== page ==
AN EXTRAORDINARY JUDGMENT.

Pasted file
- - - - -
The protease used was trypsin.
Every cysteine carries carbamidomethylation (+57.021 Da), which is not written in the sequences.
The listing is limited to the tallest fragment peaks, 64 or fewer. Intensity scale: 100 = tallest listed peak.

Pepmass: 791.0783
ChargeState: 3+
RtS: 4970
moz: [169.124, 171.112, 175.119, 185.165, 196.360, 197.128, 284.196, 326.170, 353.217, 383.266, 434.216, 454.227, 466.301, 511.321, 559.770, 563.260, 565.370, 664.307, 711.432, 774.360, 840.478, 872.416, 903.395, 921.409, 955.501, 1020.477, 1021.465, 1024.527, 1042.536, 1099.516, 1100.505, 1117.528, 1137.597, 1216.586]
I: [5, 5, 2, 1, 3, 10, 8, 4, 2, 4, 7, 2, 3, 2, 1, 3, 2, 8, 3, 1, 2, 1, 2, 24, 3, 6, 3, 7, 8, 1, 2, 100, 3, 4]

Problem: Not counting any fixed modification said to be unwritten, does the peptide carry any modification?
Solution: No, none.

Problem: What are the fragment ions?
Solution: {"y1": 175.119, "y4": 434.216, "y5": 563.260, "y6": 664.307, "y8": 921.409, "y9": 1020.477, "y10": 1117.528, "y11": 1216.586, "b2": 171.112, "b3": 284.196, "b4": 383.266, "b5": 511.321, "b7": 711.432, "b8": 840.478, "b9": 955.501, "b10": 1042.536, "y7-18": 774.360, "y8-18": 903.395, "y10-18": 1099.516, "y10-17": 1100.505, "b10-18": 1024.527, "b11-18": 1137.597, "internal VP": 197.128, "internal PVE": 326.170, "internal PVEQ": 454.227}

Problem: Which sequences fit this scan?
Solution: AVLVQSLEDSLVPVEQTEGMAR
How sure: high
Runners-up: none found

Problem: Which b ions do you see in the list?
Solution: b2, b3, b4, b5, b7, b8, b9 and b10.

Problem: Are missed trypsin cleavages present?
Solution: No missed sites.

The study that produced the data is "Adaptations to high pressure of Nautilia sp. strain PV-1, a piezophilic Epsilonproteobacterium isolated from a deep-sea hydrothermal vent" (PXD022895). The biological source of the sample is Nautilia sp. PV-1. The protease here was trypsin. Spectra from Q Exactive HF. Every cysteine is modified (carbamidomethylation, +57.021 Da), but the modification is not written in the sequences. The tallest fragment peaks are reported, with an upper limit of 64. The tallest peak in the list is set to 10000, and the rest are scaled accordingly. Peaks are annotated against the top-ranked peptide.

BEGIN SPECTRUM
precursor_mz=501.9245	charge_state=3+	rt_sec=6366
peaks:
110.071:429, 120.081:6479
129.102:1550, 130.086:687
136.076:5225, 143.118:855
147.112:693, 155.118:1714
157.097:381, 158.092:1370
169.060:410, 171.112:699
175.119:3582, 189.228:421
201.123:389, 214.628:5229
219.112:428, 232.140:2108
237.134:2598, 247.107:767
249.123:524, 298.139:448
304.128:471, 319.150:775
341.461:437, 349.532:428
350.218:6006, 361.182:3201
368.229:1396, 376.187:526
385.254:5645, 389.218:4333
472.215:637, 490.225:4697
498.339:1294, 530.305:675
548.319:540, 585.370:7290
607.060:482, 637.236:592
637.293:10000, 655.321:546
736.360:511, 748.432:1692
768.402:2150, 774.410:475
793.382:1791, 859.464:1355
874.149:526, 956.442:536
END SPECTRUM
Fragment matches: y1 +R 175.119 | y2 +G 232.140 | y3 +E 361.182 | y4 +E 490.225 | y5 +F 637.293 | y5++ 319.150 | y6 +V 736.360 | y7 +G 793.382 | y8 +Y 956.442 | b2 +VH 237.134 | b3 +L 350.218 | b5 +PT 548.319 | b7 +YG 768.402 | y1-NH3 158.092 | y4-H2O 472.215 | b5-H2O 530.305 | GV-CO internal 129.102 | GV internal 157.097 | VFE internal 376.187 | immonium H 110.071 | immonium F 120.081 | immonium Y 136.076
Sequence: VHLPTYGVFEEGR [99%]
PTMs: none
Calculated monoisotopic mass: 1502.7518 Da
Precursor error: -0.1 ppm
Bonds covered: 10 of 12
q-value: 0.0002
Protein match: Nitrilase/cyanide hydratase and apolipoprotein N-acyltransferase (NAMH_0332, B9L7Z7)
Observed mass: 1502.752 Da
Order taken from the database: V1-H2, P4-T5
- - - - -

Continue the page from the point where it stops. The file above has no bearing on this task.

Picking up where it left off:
To the Editor. Sib, —In this morning’s “ Guardian ” I see a letter from “ Justice,” which purports by its heading to answer mine on the same subject. As I wrote so that I might obtain information, I hoped to find some in “ Justice’s ” letter, but all I find is a dark allusion to some paragraphs, a letter, blank cartridge, a very commonplace assertion that courts of law do somelimes make mistakes, a eulogium on Mr. Guinness, and a suggestion. Now, sir, if “ Justice,” instead of rambling about in this manner, instead of writing about so general a truth that judges sometimes err, instead of giving Mr. Guinness a good character, when no one said he had a bad one, had, from his personal acquaintance ■with the judgment as it actually is (for he appears to have read it) corrected the “garbled” judgment reported in your paper, his letter would have been of some use. It is a significant fact that the judgment appears in the same “ garbled ” form in each of our local newspapers. As I have not “attacked” Mr. Guinness and had no reason to do so, I am sorry if Mr. Guinness feels aggrieved ; but if lie does, though he cannot, as “ Justice” says, reply to my letter, there is nothing to prevent him sending his judgment as written by himself to the local papers for publication. Yerbum sap.—l am, &c., * An Inquisitive Reader. January 24th, 1880.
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